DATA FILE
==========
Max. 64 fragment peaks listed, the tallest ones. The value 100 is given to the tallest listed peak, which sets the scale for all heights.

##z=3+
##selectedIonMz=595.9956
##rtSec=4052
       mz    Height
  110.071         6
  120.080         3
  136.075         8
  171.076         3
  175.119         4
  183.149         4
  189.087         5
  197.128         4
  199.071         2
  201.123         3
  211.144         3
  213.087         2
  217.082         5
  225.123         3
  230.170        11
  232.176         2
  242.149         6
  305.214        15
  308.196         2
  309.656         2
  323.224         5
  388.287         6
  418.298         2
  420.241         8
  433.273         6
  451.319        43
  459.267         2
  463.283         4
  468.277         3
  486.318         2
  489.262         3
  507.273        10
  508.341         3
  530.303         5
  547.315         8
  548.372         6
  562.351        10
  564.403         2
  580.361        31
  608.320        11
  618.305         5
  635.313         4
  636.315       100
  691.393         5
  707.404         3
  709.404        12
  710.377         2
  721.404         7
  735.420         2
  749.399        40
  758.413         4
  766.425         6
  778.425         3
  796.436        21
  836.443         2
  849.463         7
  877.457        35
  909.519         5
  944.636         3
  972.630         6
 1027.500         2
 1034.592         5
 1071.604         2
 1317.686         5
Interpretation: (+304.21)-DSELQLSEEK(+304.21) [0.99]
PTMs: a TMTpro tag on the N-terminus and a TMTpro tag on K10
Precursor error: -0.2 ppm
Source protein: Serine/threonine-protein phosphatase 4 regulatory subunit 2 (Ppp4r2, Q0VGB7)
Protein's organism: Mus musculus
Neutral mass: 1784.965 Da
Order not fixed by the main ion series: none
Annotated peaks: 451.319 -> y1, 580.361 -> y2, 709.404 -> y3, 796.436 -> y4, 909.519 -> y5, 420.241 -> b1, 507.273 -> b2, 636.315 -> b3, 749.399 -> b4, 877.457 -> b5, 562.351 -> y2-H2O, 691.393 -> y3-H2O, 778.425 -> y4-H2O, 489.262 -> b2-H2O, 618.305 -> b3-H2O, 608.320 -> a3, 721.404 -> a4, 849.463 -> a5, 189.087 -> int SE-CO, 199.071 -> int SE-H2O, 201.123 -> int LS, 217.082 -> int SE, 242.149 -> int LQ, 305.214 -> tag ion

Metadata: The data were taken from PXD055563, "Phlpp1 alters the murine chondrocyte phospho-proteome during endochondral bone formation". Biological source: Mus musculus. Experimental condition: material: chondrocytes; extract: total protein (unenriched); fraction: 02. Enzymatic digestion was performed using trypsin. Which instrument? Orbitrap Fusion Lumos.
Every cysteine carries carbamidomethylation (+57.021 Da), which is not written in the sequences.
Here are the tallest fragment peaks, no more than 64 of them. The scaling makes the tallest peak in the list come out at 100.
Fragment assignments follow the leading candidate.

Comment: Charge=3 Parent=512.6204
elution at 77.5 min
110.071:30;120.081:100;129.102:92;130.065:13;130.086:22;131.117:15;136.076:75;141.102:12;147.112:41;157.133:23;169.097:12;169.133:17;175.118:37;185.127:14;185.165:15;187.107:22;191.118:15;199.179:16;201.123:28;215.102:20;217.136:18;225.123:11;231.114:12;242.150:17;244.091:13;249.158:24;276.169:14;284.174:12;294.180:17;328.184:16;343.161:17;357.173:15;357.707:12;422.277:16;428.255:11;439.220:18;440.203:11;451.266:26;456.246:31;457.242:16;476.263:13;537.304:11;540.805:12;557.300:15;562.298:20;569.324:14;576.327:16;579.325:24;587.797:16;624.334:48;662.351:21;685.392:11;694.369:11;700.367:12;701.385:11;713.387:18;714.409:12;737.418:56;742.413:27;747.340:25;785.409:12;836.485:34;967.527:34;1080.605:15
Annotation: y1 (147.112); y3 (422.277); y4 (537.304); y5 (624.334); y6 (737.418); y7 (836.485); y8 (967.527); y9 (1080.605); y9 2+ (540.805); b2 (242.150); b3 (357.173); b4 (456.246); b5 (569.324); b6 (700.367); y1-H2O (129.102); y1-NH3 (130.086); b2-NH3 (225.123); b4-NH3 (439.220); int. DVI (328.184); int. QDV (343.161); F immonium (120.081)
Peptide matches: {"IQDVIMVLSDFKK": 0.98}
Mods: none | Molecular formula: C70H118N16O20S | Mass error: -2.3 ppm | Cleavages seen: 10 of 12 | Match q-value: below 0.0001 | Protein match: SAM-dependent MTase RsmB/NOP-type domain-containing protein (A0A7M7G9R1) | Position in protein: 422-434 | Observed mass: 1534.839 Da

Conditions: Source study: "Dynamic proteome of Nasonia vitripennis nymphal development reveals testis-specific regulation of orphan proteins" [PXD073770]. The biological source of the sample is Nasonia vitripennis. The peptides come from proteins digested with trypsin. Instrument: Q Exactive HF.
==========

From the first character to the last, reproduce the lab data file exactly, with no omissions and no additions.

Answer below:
Max. 64 fragment peaks listed, the tallest ones. The value 100 is given to the tallest listed peak, which sets the scale for all heights.

##z=3+
##selectedIonMz=595.9956
##rtSec=4052
       mz    Height
  110.071         6
  120.080         3
  136.075         8
  171.076         3
  175.119         4
  183.149         4
  189.087         5
  197.128         4
  199.071         2
  201.123         3
  211.144         3
  213.087         2
  217.082         5
  225.123         3
  230.170        11
  232.176         2
  242.149         6
  305.214        15
  308.196         2
  309.656         2
  323.224         5
  388.287         6
  418.298         2
  420.241         8
  433.273         6
  451.319        43
  459.267         2
  463.283         4
  468.277         3
  486.318         2
  489.262         3
  507.273        10
  508.341         3
  530.303         5
  547.315         8
  548.372         6
  562.351        10
  564.403         2
  580.361        31
  608.320        11
  618.305         5
  635.313         4
  636.315       100
  691.393         5
  707.404         3
  709.404        12
  710.377         2
  721.404         7
  735.420         2
  749.399        40
  758.413         4
  766.425         6
  778.425         3
  796.436        21
  836.443         2
  849.463         7
  877.457        35
  909.519         5
  944.636         3
  972.630         6
 1027.500         2
 1034.592         5
 1071.604         2
 1317.686         5
Interpretation: (+304.21)-DSELQLSEEK(+304.21) [0.99]
PTMs: a TMTpro tag on the N-terminus and a TMTpro tag on K10
Precursor error: -0.2 ppm
Source protein: Serine/threonine-protein phosphatase 4 regulatory subunit 2 (Ppp4r2, Q0VGB7)
Protein's organism: Mus musculus
Neutral mass: 1784.965 Da
Order not fixed by the main ion series: none
Annotated peaks: 451.319 -> y1, 580.361 -> y2, 709.404 -> y3, 796.436 -> y4, 909.519 -> y5, 420.241 -> b1, 507.273 -> b2, 636.315 -> b3, 749.399 -> b4, 877.457 -> b5, 562.351 -> y2-H2O, 691.393 -> y3-H2O, 778.425 -> y4-H2O, 489.262 -> b2-H2O, 618.305 -> b3-H2O, 608.320 -> a3, 721.404 -> a4, 849.463 -> a5, 189.087 -> int SE-CO, 199.071 -> int SE-H2O, 201.123 -> int LS, 217.082 -> int SE, 242.149 -> int LQ, 305.214 -> tag ion

Metadata: The data were taken from PXD055563, "Phlpp1 alters the murine chondrocyte phospho-proteome during endochondral bone formation". Biological source: Mus musculus. Experimental condition: material: chondrocytes; extract: total protein (unenriched); fraction: 02. Enzymatic digestion was performed using trypsin. Which instrument? Orbitrap Fusion Lumos.
Every cysteine carries carbamidomethylation (+57.021 Da), which is not written in the sequences.
Here are the tallest fragment peaks, no more than 64 of them. The scaling makes the tallest peak in the list come out at 100.
Fragment assignments follow the leading candidate.

Comment: Charge=3 Parent=512.6204
elution at 77.5 min
110.071:30;120.081:100;129.102:92;130.065:13;130.086:22;131.117:15;136.076:75;141.102:12;147.112:41;157.133:23;169.097:12;169.133:17;175.118:37;185.127:14;185.165:15;187.107:22;191.118:15;199.179:16;201.123:28;215.102:20;217.136:18;225.123:11;231.114:12;242.150:17;244.091:13;249.158:24;276.169:14;284.174:12;294.180:17;328.184:16;343.161:17;357.173:15;357.707:12;422.277:16;428.255:11;439.220:18;440.203:11;451.266:26;456.246:31;457.242:16;476.263:13;537.304:11;540.805:12;557.300:15;562.298:20;569.324:14;576.327:16;579.325:24;587.797:16;624.334:48;662.351:21;685.392:11;694.369:11;700.367:12;701.385:11;713.387:18;714.409:12;737.418:56;742.413:27;747.340:25;785.409:12;836.485:34;967.527:34;1080.605:15
Annotation: y1 (147.112); y3 (422.277); y4 (537.304); y5 (624.334); y6 (737.418); y7 (836.485); y8 (967.527); y9 (1080.605); y9 2+ (540.805); b2 (242.150); b3 (357.173); b4 (456.246); b5 (569.324); b6 (700.367); y1-H2O (129.102); y1-NH3 (130.086); b2-NH3 (225.123); b4-NH3 (439.220); int. DVI (328.184); int. QDV (343.161); F immonium (120.081)
Peptide matches: {"IQDVIMVLSDFKK": 0.98}
Mods: none | Molecular formula: C70H118N16O20S | Mass error: -2.3 ppm | Cleavages seen: 10 of 12 | Match q-value: below 0.0001 | Protein match: SAM-dependent MTase RsmB/NOP-type domain-containing protein (A0A7M7G9R1) | Position in protein: 422-434 | Observed mass: 1534.839 Da

Conditions: Source study: "Dynamic proteome of Nasonia vitripennis nymphal development reveals testis-specific regulation of orphan proteins" [PXD073770]. The biological source of the sample is Nasonia vitripennis. The peptides come from proteins digested with trypsin. Instrument: Q Exactive HF.